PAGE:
Date: Thursday 12 Nov 2009
International Power is one of those companies that is a staple of the FTSE100 and yet somehow manages to be largely unknown. Yesterday's bullish statement sent the shares up sharply. Possible new projects in North Africa, Asia and the Gulf, make for strong growth prospects when world economies pick up again and power demand soars. Trading on just over nine times forecast full-year earnings while offering an attractive enough yield of about 5 per cent this year and next, we're buyers, says the Independent.
Yesterday’s first-half trading update from software developer provide Micro Focus International eradicated any lingering concerns over the strength of the underlying business. On the view that the newly acquired businesses could provide scope for additional profit upgrades and that Micro Focus’s discount to the software sector still has room to close, the shares, at 410½p, or 12 times next year’s earnings, should be bought on weakness, thinks the Times.
Last week Warren Buffett was said to have taken "a huge bet" on the US economy through his purchase of railway group Burlington Northern Santa Fe. Another company that sees solid prospects for the US economy is Balfour Beatty. Questor advised shareholders to take up their rights in September when the Parsons Brinckerhoff acquisition was unveiled. The shares are currently 10pc below the Telegraph’s adjusted tip price, but the newspaper’s stance on the shares remains buy.
If the quoted property sector has a problem, it is not in raising money but in spending it. So, five months after it secured £166 million through a rights issue, Great Portland Estates (GPE) should be commended for finding an apparent path round that impasse. In the first West End development deal struck with a bank, GPE has agreed to buy two Central London sites and restructure the debt held on them by Germany’s Eurohypo, the specialist lender. Tempus advised “buy” in May, since when the shares have gained 18 per cent. At 282½p, or a 10 per cent premium to forecast March 2010 net asset value, that remains the case, says the Times.
A double whammy of low rates and low investment income for the insurance industry means low commissions for a broker like Jardine Lloyd Thompson (JLT). The group's interim management statement didn't change the guidance given at the interim stage and said there should still be progress this year. So, the world isn't fall apart, but neither is there much to get terribly excited about. For residents in the Southern US, the hurricanes staying away this year is good news. Not for JLT. Given uncertain prospects and an IMS that was hardly upbeat, the Independent says sell.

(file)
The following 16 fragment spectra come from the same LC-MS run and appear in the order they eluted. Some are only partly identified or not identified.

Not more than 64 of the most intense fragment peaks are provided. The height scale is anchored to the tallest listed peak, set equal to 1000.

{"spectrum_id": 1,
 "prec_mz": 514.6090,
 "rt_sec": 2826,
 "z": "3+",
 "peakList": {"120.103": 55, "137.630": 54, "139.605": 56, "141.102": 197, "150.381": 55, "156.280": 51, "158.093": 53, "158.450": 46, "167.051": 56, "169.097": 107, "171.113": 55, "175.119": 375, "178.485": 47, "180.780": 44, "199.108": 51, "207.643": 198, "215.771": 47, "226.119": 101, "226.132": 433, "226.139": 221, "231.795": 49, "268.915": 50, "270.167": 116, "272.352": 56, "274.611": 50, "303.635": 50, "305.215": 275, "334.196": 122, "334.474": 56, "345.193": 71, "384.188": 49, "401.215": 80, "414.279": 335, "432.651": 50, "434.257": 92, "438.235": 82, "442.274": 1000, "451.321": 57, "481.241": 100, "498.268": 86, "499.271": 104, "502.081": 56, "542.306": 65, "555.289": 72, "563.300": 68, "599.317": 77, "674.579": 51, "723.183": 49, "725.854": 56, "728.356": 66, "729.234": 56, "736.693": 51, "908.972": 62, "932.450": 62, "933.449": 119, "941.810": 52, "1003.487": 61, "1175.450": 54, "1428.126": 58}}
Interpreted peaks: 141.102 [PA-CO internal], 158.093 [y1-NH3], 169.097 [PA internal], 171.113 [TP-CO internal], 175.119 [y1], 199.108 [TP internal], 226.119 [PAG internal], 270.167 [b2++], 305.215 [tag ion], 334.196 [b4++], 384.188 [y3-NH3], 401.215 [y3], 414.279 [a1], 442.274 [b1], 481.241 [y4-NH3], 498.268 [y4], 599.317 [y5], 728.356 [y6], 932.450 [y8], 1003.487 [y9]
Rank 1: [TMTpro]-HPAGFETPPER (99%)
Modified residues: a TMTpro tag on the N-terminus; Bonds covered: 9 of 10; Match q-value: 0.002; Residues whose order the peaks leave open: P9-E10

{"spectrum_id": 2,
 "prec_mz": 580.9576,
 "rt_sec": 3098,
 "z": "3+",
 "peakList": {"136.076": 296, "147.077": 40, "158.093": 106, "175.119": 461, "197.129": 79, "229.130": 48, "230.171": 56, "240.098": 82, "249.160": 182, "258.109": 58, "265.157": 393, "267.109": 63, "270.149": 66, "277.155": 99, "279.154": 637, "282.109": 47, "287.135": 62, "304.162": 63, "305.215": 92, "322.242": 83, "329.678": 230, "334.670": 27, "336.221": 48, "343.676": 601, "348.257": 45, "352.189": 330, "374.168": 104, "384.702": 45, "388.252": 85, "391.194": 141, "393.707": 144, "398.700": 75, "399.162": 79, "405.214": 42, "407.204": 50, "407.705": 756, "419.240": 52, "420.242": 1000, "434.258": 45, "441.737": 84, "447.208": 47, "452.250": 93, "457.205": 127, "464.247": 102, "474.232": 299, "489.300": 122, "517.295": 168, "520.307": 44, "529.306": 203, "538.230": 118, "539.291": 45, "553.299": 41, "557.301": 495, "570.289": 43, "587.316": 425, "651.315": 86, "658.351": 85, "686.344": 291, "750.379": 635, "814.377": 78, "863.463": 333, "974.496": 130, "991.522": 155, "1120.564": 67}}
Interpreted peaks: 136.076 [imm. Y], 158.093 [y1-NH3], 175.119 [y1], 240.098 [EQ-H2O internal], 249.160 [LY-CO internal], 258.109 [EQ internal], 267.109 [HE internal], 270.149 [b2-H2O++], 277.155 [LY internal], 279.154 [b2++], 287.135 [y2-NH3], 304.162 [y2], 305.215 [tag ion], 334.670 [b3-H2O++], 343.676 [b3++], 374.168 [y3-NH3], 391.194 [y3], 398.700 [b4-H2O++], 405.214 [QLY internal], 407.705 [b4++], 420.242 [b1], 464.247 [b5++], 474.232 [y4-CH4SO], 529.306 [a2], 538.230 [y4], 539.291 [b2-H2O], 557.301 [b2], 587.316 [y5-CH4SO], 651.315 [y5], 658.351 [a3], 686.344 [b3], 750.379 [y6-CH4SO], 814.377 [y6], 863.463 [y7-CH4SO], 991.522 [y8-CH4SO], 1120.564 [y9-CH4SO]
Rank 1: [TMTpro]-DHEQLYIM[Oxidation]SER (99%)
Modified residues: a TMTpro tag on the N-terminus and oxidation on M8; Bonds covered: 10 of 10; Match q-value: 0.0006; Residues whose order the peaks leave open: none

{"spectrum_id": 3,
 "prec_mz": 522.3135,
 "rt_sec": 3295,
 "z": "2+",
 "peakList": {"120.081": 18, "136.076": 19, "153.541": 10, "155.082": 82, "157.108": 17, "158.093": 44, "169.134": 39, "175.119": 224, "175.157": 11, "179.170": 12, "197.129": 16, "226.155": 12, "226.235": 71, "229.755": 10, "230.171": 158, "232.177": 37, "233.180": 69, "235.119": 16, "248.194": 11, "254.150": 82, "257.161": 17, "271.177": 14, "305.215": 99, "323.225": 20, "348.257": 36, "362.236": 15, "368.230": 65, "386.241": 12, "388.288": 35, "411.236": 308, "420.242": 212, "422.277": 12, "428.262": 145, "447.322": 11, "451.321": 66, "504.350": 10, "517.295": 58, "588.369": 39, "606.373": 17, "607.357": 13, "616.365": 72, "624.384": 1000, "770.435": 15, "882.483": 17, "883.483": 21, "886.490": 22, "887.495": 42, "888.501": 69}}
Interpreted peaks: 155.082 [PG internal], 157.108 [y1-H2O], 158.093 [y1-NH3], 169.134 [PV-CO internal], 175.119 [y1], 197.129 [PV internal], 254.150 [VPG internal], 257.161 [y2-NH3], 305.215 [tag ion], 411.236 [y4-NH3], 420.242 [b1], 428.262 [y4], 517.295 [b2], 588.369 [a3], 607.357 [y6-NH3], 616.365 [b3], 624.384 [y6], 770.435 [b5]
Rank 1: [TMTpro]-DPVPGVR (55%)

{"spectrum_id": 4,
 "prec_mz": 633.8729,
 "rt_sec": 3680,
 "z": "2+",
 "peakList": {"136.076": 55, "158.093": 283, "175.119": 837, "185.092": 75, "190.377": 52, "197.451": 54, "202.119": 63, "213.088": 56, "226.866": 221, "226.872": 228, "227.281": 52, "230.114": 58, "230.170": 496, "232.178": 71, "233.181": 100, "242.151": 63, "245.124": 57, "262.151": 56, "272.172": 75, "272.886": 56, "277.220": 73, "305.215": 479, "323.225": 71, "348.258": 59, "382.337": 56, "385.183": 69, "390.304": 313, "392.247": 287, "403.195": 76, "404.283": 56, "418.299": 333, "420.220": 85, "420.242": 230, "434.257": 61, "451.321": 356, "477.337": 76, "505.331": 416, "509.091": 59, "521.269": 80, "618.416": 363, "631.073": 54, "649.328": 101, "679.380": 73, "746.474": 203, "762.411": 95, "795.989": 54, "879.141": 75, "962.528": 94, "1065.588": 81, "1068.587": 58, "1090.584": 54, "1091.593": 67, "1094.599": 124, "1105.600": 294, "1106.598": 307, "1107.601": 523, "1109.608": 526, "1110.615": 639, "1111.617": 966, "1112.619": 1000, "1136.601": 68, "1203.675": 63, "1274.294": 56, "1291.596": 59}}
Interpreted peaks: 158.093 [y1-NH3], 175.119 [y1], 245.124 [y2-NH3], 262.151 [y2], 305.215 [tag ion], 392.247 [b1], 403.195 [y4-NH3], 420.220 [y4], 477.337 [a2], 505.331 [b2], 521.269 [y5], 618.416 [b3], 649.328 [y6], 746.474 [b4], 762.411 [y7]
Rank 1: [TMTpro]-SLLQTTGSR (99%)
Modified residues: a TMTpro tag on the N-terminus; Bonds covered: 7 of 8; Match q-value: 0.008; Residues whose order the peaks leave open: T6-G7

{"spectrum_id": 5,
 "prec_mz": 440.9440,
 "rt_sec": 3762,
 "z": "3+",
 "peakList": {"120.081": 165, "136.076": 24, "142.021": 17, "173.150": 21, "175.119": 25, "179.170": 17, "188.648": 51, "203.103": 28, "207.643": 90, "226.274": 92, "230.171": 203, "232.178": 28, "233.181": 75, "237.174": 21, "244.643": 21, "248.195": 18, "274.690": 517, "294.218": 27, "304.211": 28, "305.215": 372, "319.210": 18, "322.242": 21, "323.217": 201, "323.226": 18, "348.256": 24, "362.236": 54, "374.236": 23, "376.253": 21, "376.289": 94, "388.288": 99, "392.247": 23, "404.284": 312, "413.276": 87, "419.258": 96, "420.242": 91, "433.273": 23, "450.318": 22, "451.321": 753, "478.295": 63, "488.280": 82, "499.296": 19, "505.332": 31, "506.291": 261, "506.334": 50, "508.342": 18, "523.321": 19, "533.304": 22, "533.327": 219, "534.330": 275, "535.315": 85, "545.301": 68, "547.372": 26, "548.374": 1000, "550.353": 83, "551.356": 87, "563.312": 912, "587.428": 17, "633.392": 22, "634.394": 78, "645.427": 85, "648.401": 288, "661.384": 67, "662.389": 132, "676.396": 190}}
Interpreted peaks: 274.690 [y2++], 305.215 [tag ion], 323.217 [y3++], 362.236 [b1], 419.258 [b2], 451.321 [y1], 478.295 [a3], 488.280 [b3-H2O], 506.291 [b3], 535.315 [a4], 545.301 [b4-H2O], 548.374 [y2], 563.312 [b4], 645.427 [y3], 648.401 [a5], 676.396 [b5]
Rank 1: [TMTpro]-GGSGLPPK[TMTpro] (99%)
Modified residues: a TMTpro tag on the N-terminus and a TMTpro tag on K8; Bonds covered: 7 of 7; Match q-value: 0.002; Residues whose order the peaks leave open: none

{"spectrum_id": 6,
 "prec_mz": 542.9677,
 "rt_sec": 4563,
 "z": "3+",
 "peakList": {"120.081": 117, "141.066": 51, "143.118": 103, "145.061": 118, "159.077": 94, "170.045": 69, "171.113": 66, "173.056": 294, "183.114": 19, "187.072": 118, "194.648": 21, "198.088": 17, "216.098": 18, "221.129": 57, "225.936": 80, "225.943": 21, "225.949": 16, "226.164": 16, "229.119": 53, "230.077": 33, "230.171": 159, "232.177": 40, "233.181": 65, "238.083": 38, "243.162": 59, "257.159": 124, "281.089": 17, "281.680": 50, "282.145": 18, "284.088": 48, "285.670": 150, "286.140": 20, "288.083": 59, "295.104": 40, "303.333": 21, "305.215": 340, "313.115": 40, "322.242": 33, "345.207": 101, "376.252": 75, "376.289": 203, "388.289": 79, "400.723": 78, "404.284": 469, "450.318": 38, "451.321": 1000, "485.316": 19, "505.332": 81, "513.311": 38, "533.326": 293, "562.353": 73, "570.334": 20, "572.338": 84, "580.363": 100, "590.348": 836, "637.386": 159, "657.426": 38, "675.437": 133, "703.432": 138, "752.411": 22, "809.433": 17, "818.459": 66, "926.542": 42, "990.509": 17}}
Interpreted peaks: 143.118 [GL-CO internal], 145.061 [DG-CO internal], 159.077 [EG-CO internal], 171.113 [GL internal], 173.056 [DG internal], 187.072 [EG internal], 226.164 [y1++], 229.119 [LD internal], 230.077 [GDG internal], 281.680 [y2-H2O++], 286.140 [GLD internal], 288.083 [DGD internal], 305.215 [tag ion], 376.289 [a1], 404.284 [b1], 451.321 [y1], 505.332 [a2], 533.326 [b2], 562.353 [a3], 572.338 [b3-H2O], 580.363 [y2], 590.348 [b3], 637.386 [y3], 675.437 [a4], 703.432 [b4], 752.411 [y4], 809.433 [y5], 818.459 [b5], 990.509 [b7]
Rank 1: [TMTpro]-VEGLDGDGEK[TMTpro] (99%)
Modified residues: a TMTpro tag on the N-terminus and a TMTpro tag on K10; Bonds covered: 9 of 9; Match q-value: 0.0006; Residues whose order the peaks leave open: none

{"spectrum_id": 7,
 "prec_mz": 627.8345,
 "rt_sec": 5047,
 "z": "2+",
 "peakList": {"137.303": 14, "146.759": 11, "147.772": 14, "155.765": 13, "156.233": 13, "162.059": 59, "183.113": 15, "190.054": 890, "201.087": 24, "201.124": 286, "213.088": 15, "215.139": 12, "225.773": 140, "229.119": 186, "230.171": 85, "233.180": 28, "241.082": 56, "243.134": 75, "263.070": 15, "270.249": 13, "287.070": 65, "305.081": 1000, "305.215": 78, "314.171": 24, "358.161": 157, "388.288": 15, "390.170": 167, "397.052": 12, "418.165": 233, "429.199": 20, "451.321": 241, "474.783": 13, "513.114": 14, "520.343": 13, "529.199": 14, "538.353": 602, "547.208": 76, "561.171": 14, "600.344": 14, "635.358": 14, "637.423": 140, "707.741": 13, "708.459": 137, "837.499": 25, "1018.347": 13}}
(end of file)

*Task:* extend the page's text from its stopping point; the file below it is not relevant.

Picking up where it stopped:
The future for John Menzies, the aviation services-to-newspaper distribution company, was looking rosy in March when its shares fell to a lowly 43p. Investors' concern over debt and the tanking aviation and media markets weighed on the price. But since then, it has staged a remarkable rally. Menzies has helped itself by keeping a tight rein on costs, paying down that debt and winning new aviation and newspaper contracts. Despite the soaring shares John Menzies still only trades on a forward 2009 price to earnings ratio of 8.6. This leaves us to believe that its recovery still has wings, despite operating in two of the more challenging sectors over the short term. Buy recommends the Independent.
It is tempting to read the 4 per cent fall in Ultra Electronics as disappointment that Douglas Caster is stepping down as CEO. But what unsettled the stock market was Ultra’s disclosure of “recent evidence of delays” in UK contract awards: an admission that tighter public finances are starting to take their toll. But it is Ultra’s exposure to “smart” defence applications, a strong balance sheet and vulnerability to takeover from a larger contractor that, at £13.09, or 13 times earnings, is cause to hold on, says the Times.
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